By Bianca Nogrady
The risks may outweigh the benefits of treating mild subclinical hypothyroidism in most pregnant women, new research suggests.
A retrospective cohort study published in The BMJ examined the effect of thyroid hormone treatment in 5405 pregnant women with subclinical hypothyroidism – defined as an untreated thyroid-stimulating hormone (TSH) level between 2.5 and 10 mIU/L – 843 of whom were treated with thyroid hormone and 4562 were not. Compared with the untreated group, women who received thyroid hormone had a 38% lower risk of pregnancy loss, but a 60% greater risk of preterm delivery, 37% greater risk of gestational diabetes and 61% greater risk of preeclampsia.
A subgroup analysis based on TSH concentration found the adjusted odds of pregnancy loss to be significantly lower in treated women if their TSH level was 4.1 to 10 mIU/L, but not significantly reduced in women with a pretreatment TSH level between 2.5 and 4.0 mIU/L. The risk of gestational hypertension was also significantly higher in treated women than in untreated women with a pre treatment TSH level of 2.5 to 4.0 mIU/L.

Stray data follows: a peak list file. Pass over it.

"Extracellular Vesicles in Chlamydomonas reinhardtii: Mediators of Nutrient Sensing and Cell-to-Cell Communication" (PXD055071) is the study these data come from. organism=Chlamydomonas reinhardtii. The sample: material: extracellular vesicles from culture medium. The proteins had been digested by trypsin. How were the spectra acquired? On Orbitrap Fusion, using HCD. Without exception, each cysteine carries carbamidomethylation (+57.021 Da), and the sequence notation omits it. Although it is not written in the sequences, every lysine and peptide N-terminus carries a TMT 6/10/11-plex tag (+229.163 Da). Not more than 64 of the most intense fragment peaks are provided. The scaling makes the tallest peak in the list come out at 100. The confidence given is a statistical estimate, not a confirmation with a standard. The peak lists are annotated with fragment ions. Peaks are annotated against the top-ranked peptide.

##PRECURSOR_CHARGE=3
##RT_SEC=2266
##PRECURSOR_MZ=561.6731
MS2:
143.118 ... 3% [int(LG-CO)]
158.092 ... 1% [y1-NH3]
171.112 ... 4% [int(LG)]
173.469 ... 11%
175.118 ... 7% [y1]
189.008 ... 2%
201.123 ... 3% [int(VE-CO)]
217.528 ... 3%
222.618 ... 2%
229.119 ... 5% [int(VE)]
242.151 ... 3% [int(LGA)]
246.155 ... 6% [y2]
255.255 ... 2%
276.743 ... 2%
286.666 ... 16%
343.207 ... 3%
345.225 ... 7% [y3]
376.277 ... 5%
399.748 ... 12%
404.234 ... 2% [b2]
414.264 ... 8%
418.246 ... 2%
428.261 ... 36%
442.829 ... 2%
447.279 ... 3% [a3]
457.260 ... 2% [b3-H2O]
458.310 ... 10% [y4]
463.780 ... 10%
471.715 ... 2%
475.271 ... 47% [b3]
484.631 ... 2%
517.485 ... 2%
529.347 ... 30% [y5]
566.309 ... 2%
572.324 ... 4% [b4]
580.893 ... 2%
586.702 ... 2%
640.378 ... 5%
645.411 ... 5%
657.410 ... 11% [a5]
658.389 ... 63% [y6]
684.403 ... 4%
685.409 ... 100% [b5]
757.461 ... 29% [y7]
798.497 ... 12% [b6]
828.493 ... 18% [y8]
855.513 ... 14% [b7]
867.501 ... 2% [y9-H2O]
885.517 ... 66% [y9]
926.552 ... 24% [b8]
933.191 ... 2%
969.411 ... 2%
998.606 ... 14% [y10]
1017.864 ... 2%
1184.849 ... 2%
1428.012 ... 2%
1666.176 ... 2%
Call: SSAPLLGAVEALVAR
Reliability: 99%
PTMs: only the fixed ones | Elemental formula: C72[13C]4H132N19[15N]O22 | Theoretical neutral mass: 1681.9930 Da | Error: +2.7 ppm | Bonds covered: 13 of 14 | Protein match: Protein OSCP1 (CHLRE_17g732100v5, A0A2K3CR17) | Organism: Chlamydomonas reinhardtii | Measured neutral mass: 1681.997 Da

The researchers noted that their finding that the benefit of thyroid hormone use on pregnancy loss was observed only in women with pretreatment TSH levels of 4.1 to 10.0 mIU/L raises questions about the current guideline recommended threshold of 2.5 mIU/L for treating subclinical hypothyroidism when population reference ranges are unavailable.
Commenting on the study, endocrinologist Professor John Walsh said guidelines had previously recommended a TSH cut-off of 2.5 mIU/L for considering thyroid hormone treatment in pregnant women, although more recent guidelines have advocated locally derived TSH reference ranges, or a cut-off of 4.0 mIU/L if these are not available.
However, he told Endocrinology Today that this study suggests there may be no benefit for thyroxine treatment in women with TSH levels between 2.5 and 4.0 mIU/L.
‘That suggests we’ve been overtreating women and giving thyroid hormone unnecessarily,’ said Professor Walsh, Clinical Professor at Sir Charles Gairdner Hospital, WA.
Professor Walsh said there was one exception to this, namely a woman with a TSH level of 2.5 to 4.0 mIU/L who also has positive thyroid antibodies.
‘She may well have mild thyroid dysfunction and here there is a case for treating because TSH may increase during pregnancy, so thyroxine may prevent it getting above 4.0 mIU/L, which is where harm lies.’
BMJ 2017; 356: i6865.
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